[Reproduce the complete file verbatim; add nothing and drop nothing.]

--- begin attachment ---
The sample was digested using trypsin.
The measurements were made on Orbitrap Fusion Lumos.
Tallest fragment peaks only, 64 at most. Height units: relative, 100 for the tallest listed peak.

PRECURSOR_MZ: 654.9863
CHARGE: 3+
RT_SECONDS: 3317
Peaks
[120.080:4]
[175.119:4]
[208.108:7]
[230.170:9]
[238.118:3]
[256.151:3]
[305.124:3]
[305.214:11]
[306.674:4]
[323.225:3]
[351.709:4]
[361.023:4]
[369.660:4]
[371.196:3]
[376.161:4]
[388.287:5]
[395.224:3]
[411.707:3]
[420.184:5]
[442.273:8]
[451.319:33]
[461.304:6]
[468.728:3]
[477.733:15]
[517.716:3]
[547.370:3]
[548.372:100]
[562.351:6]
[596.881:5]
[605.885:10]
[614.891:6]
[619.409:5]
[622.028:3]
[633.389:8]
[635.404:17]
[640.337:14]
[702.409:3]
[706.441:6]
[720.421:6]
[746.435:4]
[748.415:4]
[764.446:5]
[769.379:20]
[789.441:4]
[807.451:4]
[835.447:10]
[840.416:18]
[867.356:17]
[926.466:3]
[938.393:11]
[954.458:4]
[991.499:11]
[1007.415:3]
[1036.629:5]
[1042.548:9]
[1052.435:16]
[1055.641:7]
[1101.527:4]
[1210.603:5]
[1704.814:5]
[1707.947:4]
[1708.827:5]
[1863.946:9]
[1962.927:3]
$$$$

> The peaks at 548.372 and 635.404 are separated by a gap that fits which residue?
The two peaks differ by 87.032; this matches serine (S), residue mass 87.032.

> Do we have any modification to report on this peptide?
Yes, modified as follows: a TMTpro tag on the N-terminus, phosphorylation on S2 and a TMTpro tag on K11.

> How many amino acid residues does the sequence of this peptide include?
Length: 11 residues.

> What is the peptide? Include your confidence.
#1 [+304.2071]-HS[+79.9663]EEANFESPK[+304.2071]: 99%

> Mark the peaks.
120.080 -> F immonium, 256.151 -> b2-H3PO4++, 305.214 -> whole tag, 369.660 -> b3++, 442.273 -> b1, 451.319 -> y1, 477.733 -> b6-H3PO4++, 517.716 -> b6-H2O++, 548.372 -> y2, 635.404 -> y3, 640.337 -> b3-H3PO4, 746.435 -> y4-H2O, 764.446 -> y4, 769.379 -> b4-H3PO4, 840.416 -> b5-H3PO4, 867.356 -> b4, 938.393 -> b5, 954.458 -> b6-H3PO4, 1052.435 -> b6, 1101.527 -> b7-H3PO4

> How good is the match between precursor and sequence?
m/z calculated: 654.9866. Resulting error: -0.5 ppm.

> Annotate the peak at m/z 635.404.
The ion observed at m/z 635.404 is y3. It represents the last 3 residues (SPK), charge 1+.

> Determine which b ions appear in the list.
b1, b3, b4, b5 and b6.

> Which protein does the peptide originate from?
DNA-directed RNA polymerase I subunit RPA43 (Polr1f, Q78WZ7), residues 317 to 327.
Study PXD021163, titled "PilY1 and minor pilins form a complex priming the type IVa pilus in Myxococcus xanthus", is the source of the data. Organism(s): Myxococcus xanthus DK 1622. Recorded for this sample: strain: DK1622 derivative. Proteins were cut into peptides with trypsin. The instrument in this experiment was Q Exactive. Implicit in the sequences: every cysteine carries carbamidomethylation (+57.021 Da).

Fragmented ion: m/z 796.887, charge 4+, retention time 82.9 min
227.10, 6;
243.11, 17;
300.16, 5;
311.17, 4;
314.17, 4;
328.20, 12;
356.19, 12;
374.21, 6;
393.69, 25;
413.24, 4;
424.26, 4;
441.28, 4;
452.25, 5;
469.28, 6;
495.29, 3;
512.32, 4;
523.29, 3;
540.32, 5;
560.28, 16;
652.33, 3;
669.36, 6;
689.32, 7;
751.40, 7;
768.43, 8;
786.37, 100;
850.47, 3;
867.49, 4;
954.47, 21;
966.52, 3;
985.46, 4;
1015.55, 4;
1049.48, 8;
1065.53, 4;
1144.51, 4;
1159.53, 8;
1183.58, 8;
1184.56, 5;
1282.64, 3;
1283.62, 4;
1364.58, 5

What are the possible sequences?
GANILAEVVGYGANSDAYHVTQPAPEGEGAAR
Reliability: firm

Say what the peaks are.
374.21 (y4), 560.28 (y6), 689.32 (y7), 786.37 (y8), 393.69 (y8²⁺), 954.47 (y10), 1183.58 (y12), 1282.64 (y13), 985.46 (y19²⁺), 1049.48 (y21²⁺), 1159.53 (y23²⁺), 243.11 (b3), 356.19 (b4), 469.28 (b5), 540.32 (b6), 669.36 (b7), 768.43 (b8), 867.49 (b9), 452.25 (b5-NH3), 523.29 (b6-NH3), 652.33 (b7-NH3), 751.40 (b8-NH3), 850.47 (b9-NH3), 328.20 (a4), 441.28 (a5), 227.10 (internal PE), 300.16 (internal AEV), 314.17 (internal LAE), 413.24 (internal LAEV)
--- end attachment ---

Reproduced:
The sample was digested using trypsin.
The measurements were made on Orbitrap Fusion Lumos.
Tallest fragment peaks only, 64 at most. Height units: relative, 100 for the tallest listed peak.

PRECURSOR_MZ: 654.9863
CHARGE: 3+
RT_SECONDS: 3317
Peaks
[120.080:4]
[175.119:4]
[208.108:7]
[230.170:9]
[238.118:3]
[256.151:3]
[305.124:3]
[305.214:11]
[306.674:4]
[323.225:3]
[351.709:4]
[361.023:4]
[369.660:4]
[371.196:3]
[376.161:4]
[388.287:5]
[395.224:3]
[411.707:3]
[420.184:5]
[442.273:8]
[451.319:33]
[461.304:6]
[468.728:3]
[477.733:15]
[517.716:3]
[547.370:3]
[548.372:100]
[562.351:6]
[596.881:5]
[605.885:10]
[614.891:6]
[619.409:5]
[622.028:3]
[633.389:8]
[635.404:17]
[640.337:14]
[702.409:3]
[706.441:6]
[720.421:6]
[746.435:4]
[748.415:4]
[764.446:5]
[769.379:20]
[789.441:4]
[807.451:4]
[835.447:10]
[840.416:18]
[867.356:17]
[926.466:3]
[938.393:11]
[954.458:4]
[991.499:11]
[1007.415:3]
[1036.629:5]
[1042.548:9]
[1052.435:16]
[1055.641:7]
[1101.527:4]
[1210.603:5]
[1704.814:5]
[1707.947:4]
[1708.827:5]
[1863.946:9]
[1962.927:3]
$$$$

> The peaks at 548.372 and 635.404 are separated by a gap that fits which residue?
The two peaks differ by 87.032; this matches serine (S), residue mass 87.032.

> Do we have any modification to report on this peptide?
Yes, modified as follows: a TMTpro tag on the N-terminus, phosphorylation on S2 and a TMTpro tag on K11.

> How many amino acid residues does the sequence of this peptide include?
Length: 11 residues.

> What is the peptide? Include your confidence.
#1 [+304.2071]-HS[+79.9663]EEANFESPK[+304.2071]: 99%

> Mark the peaks.
120.080 -> F immonium, 256.151 -> b2-H3PO4++, 305.214 -> whole tag, 369.660 -> b3++, 442.273 -> b1, 451.319 -> y1, 477.733 -> b6-H3PO4++, 517.716 -> b6-H2O++, 548.372 -> y2, 635.404 -> y3, 640.337 -> b3-H3PO4, 746.435 -> y4-H2O, 764.446 -> y4, 769.379 -> b4-H3PO4, 840.416 -> b5-H3PO4, 867.356 -> b4, 938.393 -> b5, 954.458 -> b6-H3PO4, 1052.435 -> b6, 1101.527 -> b7-H3PO4

> How good is the match between precursor and sequence?
m/z calculated: 654.9866. Resulting error: -0.5 ppm.

> Annotate the peak at m/z 635.404.
The ion observed at m/z 635.404 is y3. It represents the last 3 residues (SPK), charge 1+.

> Determine which b ions appear in the list.
b1, b3, b4, b5 and b6.

> Which protein does the peptide originate from?
DNA-directed RNA polymerase I subunit RPA43 (Polr1f, Q78WZ7), residues 317 to 327.
Study PXD021163, titled "PilY1 and minor pilins form a complex priming the type IVa pilus in Myxococcus xanthus", is the source of the data. Organism(s): Myxococcus xanthus DK 1622. Recorded for this sample: strain: DK1622 derivative. Proteins were cut into peptides with trypsin. The instrument in this experiment was Q Exactive. Implicit in the sequences: every cysteine carries carbamidomethylation (+57.021 Da).

Fragmented ion: m/z 796.887, charge 4+, retention time 82.9 min
227.10, 6;
243.11, 17;
300.16, 5;
311.17, 4;
314.17, 4;
328.20, 12;
356.19, 12;
374.21, 6;
393.69, 25;
413.24, 4;
424.26, 4;
441.28, 4;
452.25, 5;
469.28, 6;
495.29, 3;
512.32, 4;
523.29, 3;
540.32, 5;
560.28, 16;
652.33, 3;
669.36, 6;
689.32, 7;
751.40, 7;
768.43, 8;
786.37, 100;
850.47, 3;
867.49, 4;
954.47, 21;
966.52, 3;
985.46, 4;
1015.55, 4;
1049.48, 8;
1065.53, 4;
1144.51, 4;
1159.53, 8;
1183.58, 8;
1184.56, 5;
1282.64, 3;
1283.62, 4;
1364.58, 5

What are the possible sequences?
GANILAEVVGYGANSDAYHVTQPAPEGEGAAR
Reliability: firm

Say what the peaks are.
374.21 (y4), 560.28 (y6), 689.32 (y7), 786.37 (y8), 393.69 (y8²⁺), 954.47 (y10), 1183.58 (y12), 1282.64 (y13), 985.46 (y19²⁺), 1049.48 (y21²⁺), 1159.53 (y23²⁺), 243.11 (b3), 356.19 (b4), 469.28 (b5), 540.32 (b6), 669.36 (b7), 768.43 (b8), 867.49 (b9), 452.25 (b5-NH3), 523.29 (b6-NH3), 652.33 (b7-NH3), 751.40 (b8-NH3), 850.47 (b9-NH3), 328.20 (a4), 441.28 (a5), 227.10 (internal PE), 300.16 (internal AEV), 314.17 (internal LAE), 413.24 (internal LAEV)